Q&A with Sports Illustrated senior writer Alexander Wolff

Now that's a clever book title.
Now that’s a clever book title.

Alexander Wolff, Princeton ’79, has a new book out that studies Barack Obama through his love of basketball, and that’s good news for anyone who likes sharp biographical and political writing. Wolff, a senior writer for Sports Illustrated who has been on the publication’s staff longer than anyone else (since 1980), was kind enough to answer a few questions from IHO about that book, The Audacity of Hoop: Basketball and the Age of Obama.

Ivy Hoops Online: What was your first exposure to Ivy basketball?

Alexander Wolff: I grew up in Princeton until age 12. I remember as a six-year-old being sent to bed by my parents on a December night in 1964 and understanding that they, and not I, would be watching Princeton and Bill Bradley play Michigan and Cazzie Russell in the Holiday Festival later that night. It made a huge impression on me because, even then, I knew my parents didn’t care at all about sports, yet Bradley and the Tigers had so captured the community that even they had gotten hooked. A few years later I sat right behind the bench at a Princeton freshman game in Dillon Gym and watched Geoff Petrie and John Hummer play. I also caught the occasional Les Keiter telecast on Channel 17 from the Palestra . . .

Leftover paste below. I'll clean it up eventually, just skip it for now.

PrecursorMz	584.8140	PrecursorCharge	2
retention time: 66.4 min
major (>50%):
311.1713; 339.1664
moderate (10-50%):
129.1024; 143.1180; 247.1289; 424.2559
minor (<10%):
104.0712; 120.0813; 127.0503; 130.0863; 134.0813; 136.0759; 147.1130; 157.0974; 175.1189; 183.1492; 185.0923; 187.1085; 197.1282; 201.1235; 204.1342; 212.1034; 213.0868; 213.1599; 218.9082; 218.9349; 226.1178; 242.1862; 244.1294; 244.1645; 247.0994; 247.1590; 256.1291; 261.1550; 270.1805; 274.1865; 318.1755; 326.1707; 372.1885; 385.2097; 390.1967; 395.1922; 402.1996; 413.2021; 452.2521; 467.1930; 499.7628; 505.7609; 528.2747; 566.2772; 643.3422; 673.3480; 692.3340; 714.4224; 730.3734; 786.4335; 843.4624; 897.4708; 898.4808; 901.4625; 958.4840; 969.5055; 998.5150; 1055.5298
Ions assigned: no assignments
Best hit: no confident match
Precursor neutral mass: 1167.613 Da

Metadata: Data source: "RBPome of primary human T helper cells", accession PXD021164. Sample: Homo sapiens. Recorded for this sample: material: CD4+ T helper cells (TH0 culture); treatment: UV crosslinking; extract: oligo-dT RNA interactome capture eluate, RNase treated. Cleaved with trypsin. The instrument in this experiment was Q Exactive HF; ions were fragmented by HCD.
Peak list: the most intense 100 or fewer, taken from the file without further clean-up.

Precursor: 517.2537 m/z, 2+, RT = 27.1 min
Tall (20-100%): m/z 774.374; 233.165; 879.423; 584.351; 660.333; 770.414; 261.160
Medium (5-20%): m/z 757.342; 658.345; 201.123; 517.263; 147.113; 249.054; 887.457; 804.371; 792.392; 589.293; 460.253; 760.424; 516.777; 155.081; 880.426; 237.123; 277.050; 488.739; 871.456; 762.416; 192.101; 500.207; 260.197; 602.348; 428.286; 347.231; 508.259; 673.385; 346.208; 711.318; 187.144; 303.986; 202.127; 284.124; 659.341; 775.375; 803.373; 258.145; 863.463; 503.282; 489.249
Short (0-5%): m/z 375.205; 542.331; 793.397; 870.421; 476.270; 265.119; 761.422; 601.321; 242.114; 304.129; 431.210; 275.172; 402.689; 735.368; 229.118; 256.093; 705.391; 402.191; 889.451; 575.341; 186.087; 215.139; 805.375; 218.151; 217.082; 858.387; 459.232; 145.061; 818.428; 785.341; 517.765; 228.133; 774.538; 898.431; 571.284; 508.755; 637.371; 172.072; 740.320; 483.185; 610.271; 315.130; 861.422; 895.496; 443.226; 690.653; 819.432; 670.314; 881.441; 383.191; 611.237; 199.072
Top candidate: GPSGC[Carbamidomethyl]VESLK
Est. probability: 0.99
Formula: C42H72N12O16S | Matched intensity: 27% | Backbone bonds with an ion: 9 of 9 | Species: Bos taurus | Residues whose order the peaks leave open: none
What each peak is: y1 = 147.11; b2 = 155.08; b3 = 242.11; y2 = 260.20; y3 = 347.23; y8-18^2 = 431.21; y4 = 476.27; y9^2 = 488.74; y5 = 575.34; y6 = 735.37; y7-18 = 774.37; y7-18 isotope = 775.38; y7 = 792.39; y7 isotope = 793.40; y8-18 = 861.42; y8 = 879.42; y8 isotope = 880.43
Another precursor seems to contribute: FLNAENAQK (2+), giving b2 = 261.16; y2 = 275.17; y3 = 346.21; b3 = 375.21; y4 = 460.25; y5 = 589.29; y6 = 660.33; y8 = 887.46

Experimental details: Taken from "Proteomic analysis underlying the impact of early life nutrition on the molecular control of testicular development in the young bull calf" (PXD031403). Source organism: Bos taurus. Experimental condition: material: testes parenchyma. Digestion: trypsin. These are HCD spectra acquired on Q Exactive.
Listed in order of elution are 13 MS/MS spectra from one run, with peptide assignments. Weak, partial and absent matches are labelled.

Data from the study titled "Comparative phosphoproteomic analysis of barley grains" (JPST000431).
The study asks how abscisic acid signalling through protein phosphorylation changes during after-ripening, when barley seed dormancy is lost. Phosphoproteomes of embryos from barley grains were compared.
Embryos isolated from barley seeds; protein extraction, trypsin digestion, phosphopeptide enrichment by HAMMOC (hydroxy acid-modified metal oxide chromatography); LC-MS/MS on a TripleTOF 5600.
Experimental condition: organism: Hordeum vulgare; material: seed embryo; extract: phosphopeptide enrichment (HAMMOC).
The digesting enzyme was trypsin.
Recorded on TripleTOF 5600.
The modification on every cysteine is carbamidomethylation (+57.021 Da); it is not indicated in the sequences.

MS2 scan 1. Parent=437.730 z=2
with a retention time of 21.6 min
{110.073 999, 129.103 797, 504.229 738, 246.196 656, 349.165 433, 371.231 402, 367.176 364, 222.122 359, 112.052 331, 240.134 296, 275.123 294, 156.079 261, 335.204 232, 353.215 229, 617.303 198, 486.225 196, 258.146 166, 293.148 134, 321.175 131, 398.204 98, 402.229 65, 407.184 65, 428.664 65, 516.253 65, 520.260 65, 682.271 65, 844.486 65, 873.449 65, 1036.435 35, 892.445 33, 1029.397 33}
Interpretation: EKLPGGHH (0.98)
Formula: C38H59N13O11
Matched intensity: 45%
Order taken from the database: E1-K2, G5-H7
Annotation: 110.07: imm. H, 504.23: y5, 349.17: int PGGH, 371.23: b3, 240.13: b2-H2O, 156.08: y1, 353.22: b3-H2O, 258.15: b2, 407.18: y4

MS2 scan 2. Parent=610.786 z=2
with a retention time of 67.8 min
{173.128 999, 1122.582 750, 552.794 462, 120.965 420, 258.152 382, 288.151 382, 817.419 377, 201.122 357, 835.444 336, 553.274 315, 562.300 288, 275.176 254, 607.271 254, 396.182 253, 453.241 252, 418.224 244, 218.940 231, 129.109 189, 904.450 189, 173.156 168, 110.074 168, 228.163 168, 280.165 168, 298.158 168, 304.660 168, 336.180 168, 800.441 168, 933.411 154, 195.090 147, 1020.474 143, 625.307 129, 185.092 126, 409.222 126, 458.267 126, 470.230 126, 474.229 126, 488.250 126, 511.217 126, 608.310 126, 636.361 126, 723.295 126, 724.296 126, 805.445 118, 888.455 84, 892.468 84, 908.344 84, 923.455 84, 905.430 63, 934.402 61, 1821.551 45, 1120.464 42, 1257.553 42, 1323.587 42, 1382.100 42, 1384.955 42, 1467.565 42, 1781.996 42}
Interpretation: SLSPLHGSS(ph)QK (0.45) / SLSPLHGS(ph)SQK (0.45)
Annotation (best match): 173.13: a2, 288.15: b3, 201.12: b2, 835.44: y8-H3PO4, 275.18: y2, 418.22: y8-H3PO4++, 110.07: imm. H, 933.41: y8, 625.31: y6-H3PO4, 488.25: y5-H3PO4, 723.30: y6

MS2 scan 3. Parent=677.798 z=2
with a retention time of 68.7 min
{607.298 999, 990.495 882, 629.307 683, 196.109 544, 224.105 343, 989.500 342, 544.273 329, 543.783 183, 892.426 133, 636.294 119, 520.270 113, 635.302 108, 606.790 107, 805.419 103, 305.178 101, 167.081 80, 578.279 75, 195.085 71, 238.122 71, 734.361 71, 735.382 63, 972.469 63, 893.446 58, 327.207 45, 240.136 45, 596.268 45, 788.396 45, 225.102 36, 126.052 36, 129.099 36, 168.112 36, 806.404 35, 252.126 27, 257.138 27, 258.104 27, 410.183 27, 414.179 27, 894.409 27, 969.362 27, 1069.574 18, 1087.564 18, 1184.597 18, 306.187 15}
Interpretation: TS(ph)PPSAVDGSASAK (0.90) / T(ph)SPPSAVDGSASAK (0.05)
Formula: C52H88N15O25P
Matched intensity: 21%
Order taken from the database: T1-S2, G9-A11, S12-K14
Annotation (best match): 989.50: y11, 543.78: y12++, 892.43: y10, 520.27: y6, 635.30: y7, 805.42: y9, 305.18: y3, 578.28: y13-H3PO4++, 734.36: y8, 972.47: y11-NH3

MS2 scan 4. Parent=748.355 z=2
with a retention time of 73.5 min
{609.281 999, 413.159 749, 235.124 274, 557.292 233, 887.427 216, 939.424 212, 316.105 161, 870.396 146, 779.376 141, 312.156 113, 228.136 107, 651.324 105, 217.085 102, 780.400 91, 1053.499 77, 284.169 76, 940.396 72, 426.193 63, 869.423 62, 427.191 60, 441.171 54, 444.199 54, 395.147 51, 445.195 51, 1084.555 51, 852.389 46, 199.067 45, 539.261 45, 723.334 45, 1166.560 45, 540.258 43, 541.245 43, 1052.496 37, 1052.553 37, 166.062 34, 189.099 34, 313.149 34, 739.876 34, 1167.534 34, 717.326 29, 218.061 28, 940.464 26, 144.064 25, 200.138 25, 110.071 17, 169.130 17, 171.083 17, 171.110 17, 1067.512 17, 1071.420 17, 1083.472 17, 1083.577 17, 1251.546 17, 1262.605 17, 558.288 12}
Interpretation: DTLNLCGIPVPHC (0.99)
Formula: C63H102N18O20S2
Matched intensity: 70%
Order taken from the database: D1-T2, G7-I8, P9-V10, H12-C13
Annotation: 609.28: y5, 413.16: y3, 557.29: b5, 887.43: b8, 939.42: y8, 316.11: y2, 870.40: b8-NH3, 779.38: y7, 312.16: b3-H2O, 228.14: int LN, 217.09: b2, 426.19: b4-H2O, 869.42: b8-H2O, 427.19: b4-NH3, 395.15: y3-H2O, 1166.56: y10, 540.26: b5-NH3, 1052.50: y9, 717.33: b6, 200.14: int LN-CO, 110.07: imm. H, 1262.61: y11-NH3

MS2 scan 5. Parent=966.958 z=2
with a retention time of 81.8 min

IHO: Did hoops play a role in your taking off a year during college?

AW: I left Princeton after my sophomore year and spent a season playing for a third-division team in Lucerne, Switzerland. The club had never had any sort of American before, and they didn’t understand that they could do better than some guy who hadn’t been more than a decent high school player. The following year I was able to help arrange for a reserve guard on the Princeton team, Rich Rizzuto, to go over and play for my old club for a season . . . and they very quickly realized how much better a player they could get.

IHO: What is your favorite Princeton team and why?

AW: It’s impossible not to nominate the 1998 team that wound up No. 8 in the polls. By February they were doing stuff in the halfcourt offense that was just breathtaking. And in each of their two losses that season – at Carolina, and to Michigan State in the tournament – they were in a position to win in the final minutes. Not much depth on that team, but the five starters ran the system with a precision that may never be equaled.

IHO: Tell us about the genesis of your most recent book, The Audacity of Hoop.

AW: Shortly after Obama was elected, editors at SI told me to do a story about the role basketball had played in his life. I hit the standard notes – how he worked out his racial identity through the game while growing up in Hawaii, with its small population of African-Americans; how he got certified as a worthy suitor of his wife-to-be in a pickup game with Michelle Robinson’s brother, Craig; how he used hoop to introduce himself to voters on the campaign trail. As he took the oath of office, I asked myself, okay, now that he’s president, will basketball continue to figure in his story? And when it did, and a stream of intimate images of POTUS around the game came out of the White House photo office, I realized that the material existed for a book. As soon as he got re-elected, I set about to sell and then write it.